Way before the terms Native American or Indian were considered, the tribes were spread all over the Americas. Before any white man set foot on this territory, it was settled by the forefathers of bands we now call Sioux, or Cherokee, or Iroquois.

For thousands of years, the American Indian grew its customs and legacy without interference. And that history is captivating.

From Mayan and Incan ruins, from the mounds left in the central and southern regions of what’s now the U.S. we have learned quite a bit. It’s a story of beautiful craft work and deep spirituality. Archaeologists have unearthed highly advanced buildings and public works.

While there was inevitable tribal conflict, that was just a slight blemish in the experience of our ancestors. They were at peace with this beautiful continent and deeply connected to nature.

 

The European Settler Arrives


european settlers arrive in americaWhen European leaders sent the first vessels in our direction, the intention was to discover new resources – however the quality of environment and the bounty of everything from wood to wildlife soon changed their tune. As those leaders learned from their explorers, the motivation to colonize spread like wildfire.

The English, French and Spanish rushed to carve up the “New World” by sending over poorly prepared colonists as fast as possible. Initially, they skirmished with the alarmed Indians of America’s eastern seaboard. But that soon gave way to trade, because the Europeans who landed here knew their survival was doubtful without Indian help.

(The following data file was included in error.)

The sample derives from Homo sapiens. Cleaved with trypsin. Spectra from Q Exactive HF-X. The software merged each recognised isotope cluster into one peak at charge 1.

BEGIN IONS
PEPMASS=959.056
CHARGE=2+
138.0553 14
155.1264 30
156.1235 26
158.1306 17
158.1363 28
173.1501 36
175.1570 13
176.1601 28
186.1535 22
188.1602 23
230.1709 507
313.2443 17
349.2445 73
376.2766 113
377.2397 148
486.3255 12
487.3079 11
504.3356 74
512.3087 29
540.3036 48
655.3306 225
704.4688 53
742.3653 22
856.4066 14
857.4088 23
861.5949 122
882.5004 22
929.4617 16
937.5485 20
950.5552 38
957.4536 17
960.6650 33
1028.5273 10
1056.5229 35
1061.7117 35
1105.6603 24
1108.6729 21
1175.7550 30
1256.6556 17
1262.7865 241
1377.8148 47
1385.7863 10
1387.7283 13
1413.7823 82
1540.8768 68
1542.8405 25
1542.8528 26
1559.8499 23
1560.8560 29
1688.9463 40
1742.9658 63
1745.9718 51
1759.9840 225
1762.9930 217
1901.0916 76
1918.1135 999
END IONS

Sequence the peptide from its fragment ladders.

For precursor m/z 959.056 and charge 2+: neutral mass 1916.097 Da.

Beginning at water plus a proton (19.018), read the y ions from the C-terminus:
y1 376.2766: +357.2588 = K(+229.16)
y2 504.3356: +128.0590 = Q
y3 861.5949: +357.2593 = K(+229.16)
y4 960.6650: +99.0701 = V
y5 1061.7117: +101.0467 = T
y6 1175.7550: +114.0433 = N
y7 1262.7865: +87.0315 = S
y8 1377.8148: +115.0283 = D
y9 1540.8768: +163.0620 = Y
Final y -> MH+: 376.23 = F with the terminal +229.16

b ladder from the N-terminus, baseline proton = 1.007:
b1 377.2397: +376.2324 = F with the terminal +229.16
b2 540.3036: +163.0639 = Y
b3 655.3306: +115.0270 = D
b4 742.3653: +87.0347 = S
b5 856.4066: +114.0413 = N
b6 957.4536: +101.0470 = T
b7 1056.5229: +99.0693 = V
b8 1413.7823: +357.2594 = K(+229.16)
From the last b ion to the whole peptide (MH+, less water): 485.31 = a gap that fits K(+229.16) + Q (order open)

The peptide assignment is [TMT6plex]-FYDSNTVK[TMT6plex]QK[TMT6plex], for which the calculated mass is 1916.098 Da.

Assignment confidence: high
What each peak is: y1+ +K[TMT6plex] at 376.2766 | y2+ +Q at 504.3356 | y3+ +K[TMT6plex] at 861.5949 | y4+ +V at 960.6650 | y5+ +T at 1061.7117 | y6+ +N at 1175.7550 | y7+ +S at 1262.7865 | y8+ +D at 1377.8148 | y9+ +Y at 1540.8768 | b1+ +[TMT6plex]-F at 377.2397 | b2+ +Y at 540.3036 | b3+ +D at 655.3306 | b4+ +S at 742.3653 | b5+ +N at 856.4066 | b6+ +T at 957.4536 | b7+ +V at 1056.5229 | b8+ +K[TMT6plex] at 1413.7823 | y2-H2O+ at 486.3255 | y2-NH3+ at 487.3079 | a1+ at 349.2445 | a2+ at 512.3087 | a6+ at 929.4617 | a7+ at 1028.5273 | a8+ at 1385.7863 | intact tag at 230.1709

Thus followed years of comparative peace as the settlers got themselves established on American land. But the pressure to push inland followed soon after. Kings and queens from thousands of miles away were impatient to find additional resources, and some colonists came for freedom and opportunity.

They required more space. And so began the process of driving the American Indian out of the way.

It took the shape of cash payments, barter, and famously, treaties which were nearly consistently ignored after the Indians were pushed off the territory in question.

treaty at new amsterdam

The U.S. government’s policies towards Native Americans in the second half of the nineteenth century were motivated by the desire to expand westward into areas occupied by these Native American tribes. By the 1850s almost all Native American tribes, roughly 360,000 in number, were living to the west of the Mississippi River. These American Indians, some from the Northwestern and Southeastern territories, were confined to Indian Territory located in contemporary Oklahoma, while the Kiowa and Comanche Native American tribes shared the land of the Southern Plains.

The Sioux, Crows and Blackfeet dominated the Northern Plains. These Native American groups experienced misfortune as the steady flow of European immigrants into northeastern American cities delivered a stream of immigrants into the western lands already inhabited by these various groups of Indians.